Short linguistic tangent and rant about Kids These Days over, I’ll sum things up with words before throwing up a huge gallery of photos. The two deer were both Matt’s work. I got video of the first, as we were sitting next to each other on the edge of an unused cow pasture. The video is saving as I type, and I have yet to even upload it to YouTube- it will go up this afternoon, I suspect. It was a great shot, and he was happy to get it out of the way. That one he got on Thanksgiving day, as we headed out from dinner at his grandparents to hunt that pasture down the road. She was a little doe- probably a yearling.

We hunted that same pasture Friday night after helping his dad with some projects, and getting the blower fan in the truck replaced (in other news, the Durango has heat for the first time since we bought it. Hooray!). However, Friday night, his dad and his youngest stepbrother also hunted the pasture. Poor little kid has both inadequate gear and instruction in hunting- it was about 10-15 degrees Fahrenheit all day, and he got cold fast. He was shivering audibly, and left his stand with about 35 minutes of light left. His stand was right on the trail the deer came from on Thursday night- we weren’t going to see anything. I doubt anyone told him he has to stay out until damn near full dark.

Saturday morning, we hunted but didn’t see anything. The trail camera we put out over a bait pile the night before picked up images, however, so it was heartening. The deer were getting unspooked after a couple quiet days. Saturday afternoon, we replenished bait piles that were gone Saturday morning, after not having been hit for days. Saturday evening, I didn’t see a thing, in spite of heavy sign and a rub near my stand. I would hear Matt shoot, and that’s when he got his second deer- a much bigger doe we had captured at the same bait pile the night before, and I suspect the one I passed on back in September. She’s a biggun. Lengthy summarization over, let there be photographs.

So, the video should go up this afternoon. Tomorrow I’ll have a post about the last evening of gun season down in Madison tomorrow. Black powder rifle season started at sun up today, and goes until this Sunday. We basically get a chance to fill any tags left over from gun season. According to Matt the moon phase today and tomorrow is good for hunting- I may make it out tonight. This weekend we hope to be heading to a kind acquaintance’s out in Richland Center to hunt with our muzzle loaders.

We Take the Bad with the Good. And Catfish.

Yesterday, after posting about our dismal failure on Saturday, I mentioned we were taking the boat out. We packed up our tackle, poles, some waders, a few drinks, minnows, everything we needed, and headed on up to our favorite boat launch on Cherokee Marsh. We wanted to test out the motor and batteries on a smaller body of water.

We got the boat in the water, no problems. We even remembered the bung, which has been an issue for us in the past. The batteries and trolling motors worked great, and the outboard even started on the first pull. Which, for an old Mercury from 1949 that sat empty all winter, is a big deal. It ran ok, though we mixed the fuel entirely too rich. We couldn’t math with fractions yesterday. We cut off the outboard and trolled to a spot towards the center of the marsh, near the bank.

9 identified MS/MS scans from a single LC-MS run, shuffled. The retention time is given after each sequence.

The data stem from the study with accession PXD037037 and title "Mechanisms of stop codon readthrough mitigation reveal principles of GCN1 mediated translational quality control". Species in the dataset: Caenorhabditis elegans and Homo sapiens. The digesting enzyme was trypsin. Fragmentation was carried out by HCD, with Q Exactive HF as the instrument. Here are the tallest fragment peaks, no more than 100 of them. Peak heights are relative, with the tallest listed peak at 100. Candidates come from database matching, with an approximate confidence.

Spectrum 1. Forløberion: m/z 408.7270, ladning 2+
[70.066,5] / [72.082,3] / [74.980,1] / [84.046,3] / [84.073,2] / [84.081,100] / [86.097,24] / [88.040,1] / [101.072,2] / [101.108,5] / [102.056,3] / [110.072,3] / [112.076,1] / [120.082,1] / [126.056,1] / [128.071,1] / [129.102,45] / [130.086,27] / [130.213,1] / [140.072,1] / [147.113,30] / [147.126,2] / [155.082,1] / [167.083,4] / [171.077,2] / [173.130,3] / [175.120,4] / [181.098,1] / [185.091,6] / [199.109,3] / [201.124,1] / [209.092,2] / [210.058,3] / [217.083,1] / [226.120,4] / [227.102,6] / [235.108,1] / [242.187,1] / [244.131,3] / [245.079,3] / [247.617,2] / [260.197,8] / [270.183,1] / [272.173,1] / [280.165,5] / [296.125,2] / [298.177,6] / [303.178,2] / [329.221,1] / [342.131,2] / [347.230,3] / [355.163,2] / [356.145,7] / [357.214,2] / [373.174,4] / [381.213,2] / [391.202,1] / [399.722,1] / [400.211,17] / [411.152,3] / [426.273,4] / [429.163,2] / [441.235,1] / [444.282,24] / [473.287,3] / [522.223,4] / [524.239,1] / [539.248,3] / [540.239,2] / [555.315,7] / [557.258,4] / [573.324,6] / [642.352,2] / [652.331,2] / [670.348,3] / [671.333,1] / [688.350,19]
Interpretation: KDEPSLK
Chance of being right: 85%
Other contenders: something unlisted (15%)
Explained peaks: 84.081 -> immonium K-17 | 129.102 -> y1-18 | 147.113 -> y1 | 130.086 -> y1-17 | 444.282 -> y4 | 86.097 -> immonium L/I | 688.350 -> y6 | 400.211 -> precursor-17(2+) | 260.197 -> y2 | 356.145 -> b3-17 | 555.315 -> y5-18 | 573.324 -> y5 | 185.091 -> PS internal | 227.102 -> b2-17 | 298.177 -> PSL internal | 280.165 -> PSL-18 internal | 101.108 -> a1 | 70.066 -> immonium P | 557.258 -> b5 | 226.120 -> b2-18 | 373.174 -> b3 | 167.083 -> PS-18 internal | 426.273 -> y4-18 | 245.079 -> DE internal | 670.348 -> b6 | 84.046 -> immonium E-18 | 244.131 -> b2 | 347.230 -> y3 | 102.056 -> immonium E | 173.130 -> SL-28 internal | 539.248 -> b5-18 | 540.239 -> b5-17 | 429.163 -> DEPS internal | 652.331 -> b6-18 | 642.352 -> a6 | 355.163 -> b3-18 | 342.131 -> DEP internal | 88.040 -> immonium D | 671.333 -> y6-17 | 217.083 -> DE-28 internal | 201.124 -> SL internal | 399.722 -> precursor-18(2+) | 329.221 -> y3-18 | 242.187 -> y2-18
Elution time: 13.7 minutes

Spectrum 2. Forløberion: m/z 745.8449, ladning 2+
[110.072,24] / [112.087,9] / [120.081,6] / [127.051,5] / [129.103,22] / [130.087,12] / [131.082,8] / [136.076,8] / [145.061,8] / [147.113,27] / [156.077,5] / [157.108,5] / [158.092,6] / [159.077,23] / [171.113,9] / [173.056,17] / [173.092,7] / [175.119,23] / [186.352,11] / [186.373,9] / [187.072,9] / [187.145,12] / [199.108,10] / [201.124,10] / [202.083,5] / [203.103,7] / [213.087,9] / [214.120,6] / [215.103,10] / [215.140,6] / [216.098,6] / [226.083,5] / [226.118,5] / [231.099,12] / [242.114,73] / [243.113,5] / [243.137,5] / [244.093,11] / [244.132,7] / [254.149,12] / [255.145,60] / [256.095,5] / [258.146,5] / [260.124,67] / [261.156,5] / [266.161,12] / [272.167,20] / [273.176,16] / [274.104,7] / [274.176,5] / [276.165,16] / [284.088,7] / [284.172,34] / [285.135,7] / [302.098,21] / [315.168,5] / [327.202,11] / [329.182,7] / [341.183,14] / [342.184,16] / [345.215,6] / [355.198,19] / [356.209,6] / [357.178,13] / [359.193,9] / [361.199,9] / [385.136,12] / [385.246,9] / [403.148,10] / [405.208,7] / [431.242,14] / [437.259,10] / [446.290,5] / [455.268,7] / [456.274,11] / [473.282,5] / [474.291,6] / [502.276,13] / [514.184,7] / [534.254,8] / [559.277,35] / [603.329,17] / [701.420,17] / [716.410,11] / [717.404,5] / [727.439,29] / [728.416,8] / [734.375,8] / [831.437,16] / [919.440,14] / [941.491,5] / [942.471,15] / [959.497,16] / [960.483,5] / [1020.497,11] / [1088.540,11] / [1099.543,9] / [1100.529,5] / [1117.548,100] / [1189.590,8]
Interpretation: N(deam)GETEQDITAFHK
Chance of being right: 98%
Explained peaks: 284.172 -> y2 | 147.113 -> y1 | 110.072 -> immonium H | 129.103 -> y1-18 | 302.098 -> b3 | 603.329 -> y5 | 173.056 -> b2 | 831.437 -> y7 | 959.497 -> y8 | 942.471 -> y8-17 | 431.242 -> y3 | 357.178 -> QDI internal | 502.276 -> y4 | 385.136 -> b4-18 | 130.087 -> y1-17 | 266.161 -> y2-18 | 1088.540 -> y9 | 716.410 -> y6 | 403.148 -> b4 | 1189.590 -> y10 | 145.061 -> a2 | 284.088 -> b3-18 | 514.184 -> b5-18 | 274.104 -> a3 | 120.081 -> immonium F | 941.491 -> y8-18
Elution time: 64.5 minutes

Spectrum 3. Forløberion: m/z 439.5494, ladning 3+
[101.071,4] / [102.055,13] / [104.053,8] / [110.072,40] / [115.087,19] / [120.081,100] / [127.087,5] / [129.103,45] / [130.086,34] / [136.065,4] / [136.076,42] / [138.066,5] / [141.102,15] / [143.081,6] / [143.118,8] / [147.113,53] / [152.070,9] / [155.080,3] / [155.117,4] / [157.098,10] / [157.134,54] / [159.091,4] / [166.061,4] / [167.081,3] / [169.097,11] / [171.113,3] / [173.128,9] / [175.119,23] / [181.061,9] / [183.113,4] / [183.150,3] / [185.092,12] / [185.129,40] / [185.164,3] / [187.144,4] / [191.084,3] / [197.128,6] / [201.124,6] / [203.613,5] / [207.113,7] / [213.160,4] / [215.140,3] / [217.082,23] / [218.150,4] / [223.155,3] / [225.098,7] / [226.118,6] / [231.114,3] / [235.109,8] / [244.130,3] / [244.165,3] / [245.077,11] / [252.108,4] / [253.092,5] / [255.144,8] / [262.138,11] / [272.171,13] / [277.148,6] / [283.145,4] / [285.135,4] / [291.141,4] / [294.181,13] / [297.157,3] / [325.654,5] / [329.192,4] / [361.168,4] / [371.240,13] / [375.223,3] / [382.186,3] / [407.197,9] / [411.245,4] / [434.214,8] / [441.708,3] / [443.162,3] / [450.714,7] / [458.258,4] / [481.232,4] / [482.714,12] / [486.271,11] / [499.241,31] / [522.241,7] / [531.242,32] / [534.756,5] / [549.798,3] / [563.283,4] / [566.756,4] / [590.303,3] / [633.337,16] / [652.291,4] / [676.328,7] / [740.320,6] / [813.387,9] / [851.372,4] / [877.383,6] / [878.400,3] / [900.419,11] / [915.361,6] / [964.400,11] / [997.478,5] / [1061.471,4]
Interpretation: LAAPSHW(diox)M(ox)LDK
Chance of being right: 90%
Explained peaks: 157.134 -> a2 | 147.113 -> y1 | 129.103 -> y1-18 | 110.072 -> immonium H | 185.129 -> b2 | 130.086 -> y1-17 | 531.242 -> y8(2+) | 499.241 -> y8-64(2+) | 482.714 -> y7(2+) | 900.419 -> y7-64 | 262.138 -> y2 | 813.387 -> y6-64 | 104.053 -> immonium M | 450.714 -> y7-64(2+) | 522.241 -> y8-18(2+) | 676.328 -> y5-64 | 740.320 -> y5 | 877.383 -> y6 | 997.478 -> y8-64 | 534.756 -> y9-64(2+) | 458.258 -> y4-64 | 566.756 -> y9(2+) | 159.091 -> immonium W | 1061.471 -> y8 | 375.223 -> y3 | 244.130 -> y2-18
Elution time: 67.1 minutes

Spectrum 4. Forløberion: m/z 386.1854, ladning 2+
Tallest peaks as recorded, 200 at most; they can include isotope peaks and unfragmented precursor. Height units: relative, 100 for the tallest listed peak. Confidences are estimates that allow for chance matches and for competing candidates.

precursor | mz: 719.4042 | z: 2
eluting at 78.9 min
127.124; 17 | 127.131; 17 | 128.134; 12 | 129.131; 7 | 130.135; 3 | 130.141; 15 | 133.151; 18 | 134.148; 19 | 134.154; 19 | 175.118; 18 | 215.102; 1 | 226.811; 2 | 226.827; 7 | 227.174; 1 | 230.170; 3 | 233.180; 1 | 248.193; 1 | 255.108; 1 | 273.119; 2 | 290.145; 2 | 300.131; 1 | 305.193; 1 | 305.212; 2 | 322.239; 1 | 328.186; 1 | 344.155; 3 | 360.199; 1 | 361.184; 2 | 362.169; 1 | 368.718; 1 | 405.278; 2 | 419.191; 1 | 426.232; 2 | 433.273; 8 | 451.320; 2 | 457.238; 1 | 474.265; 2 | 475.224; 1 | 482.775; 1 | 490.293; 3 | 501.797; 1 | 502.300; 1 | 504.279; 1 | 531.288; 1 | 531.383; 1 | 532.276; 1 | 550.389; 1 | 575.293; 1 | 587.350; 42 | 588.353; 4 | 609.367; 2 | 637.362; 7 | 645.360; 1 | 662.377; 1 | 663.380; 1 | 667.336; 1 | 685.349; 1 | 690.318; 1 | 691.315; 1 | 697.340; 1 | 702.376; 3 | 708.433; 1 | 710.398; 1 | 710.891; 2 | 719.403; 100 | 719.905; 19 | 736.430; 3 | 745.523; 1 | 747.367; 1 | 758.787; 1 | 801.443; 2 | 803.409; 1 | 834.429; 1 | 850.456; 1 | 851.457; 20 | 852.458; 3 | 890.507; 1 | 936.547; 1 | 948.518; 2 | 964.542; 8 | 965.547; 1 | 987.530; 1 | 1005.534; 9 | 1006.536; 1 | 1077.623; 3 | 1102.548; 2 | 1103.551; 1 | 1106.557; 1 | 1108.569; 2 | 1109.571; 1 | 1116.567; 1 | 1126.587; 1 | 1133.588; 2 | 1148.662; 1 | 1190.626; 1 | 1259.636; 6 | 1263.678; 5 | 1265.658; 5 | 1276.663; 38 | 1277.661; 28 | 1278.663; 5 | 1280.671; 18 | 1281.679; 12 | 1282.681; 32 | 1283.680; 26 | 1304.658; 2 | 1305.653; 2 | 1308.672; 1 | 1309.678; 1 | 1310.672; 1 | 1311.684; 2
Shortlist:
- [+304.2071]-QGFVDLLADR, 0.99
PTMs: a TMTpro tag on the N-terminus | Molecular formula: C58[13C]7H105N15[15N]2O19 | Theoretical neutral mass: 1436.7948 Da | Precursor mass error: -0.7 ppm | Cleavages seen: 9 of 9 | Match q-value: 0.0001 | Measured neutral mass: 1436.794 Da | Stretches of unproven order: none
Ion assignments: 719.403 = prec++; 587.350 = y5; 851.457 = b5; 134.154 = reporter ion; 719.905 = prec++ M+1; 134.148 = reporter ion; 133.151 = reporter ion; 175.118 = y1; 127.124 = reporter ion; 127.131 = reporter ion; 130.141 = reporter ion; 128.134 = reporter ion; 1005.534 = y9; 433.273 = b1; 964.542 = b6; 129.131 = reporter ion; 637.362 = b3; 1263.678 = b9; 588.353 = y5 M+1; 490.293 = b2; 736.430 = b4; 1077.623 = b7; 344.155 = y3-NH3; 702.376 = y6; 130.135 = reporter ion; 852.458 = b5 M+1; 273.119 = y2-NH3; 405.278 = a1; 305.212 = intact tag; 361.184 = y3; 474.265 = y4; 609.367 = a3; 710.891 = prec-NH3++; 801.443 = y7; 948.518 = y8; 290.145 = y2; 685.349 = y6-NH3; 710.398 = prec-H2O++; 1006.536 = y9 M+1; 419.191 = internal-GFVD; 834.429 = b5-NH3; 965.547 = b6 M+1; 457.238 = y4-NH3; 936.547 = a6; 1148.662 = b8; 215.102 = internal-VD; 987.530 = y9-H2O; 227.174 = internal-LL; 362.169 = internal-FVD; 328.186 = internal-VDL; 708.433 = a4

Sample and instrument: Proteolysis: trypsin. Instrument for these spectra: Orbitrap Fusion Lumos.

In Summer and Fall, this part of the marsh is filled with water lilies.

In Summer and Fall, this part of the marsh is filled with water lilies.

We were sitting for maybe 30 minutes, until. Well. I’ll let this video tell the rest of the story.

Fishing season opens up next Saturday, the 4th. We can catch and keep catfish and panfish year-round.

We had planned on doing some line fishing and testing the motors here on Cherokee, and then heading down to work the northern shore of Lake Waubesa with the generator and lights. We’d hoped the water would be clear enough to do some bowfishing. However, it was not to be. Remember how happy I was that we had fixed the trailer tire? Unfortunately, there must have been some damage to the rim that the tire techs didn’t see. We were headed down towards Waubesa, and we had a blow out on an overpass. We limped it down the exit ramp and into a parking lot (again), and took out everything that wasn’t bolted down.

I spent a good hour and a half early this morning calling to tire shops all around Madison. I finally found one over on the west side that carries both the rims and tires we would need for our trailer. A new rim and tire, mounted and balanced, will run me about $105. I planned to pick it up after my quick lunch shift at the mediocre bar job I have, since I had this evening off at the golf course. I sat down to cut that video before work, when I got a phone call. Surprise day off! So, the video got edited, this post got written, and I’m going to clean up the house really quick-like before I run to the other end of town to get this tire, so Matt can put it on the trailer when he has a break this afternoon. But instead of focusing on the negative, here’s a picture of me holding my biggest catfish from yesterday. A 17 pounder. The other was 12 pounds.

DSCF5064

Disregard my messy kitchen.

 

They both got filleted up and stuck in the freezer. They’ll be grilled or fried at some point. We smoked the remainder of the carcasses for the dogs, as they have a deep, abiding love for fish parts. Also, they’ll dig them out of the garbage and make a huge mess, so it’s easier to just give it to them up front.